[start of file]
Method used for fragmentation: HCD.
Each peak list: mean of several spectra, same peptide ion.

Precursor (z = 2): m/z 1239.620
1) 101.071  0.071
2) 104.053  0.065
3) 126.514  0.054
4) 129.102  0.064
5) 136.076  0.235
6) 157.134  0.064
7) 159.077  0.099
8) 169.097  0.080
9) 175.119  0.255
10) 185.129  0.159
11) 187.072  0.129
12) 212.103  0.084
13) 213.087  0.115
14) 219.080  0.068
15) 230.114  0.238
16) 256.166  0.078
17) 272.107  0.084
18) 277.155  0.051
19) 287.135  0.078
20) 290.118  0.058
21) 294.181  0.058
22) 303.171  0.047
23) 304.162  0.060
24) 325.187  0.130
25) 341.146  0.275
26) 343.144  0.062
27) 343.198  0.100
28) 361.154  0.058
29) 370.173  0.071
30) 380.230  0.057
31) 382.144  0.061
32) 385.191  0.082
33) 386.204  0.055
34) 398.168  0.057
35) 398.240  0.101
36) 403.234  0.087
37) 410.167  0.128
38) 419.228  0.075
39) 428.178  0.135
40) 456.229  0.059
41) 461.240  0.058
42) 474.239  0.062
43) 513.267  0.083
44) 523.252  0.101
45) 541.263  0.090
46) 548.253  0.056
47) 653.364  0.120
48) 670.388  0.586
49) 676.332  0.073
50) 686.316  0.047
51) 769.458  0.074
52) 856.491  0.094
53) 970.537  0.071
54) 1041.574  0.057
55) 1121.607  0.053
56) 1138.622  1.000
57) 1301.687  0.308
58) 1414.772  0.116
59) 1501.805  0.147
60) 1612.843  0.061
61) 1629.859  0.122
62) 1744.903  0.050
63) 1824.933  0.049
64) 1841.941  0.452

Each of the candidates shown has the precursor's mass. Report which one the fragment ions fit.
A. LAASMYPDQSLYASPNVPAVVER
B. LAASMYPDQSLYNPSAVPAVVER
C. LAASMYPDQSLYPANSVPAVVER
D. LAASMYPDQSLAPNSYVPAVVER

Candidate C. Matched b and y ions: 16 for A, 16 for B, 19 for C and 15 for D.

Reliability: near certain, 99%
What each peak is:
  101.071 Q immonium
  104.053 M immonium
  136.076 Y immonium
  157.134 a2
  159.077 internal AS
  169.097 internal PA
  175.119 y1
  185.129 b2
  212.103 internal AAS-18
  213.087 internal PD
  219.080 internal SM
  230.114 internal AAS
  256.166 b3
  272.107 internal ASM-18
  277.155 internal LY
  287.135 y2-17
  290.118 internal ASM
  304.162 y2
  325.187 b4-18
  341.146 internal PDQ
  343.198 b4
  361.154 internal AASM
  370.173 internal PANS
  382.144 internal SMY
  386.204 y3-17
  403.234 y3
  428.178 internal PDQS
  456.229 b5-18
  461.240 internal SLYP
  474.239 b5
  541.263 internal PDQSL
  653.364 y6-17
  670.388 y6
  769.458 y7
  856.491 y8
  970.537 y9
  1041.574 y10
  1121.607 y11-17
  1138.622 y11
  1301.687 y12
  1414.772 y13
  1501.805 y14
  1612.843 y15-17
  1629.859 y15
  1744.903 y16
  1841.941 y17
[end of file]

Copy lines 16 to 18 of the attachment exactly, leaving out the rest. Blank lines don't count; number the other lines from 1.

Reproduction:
13) 213.087  0.115
14) 219.080  0.068
15) 230.114  0.238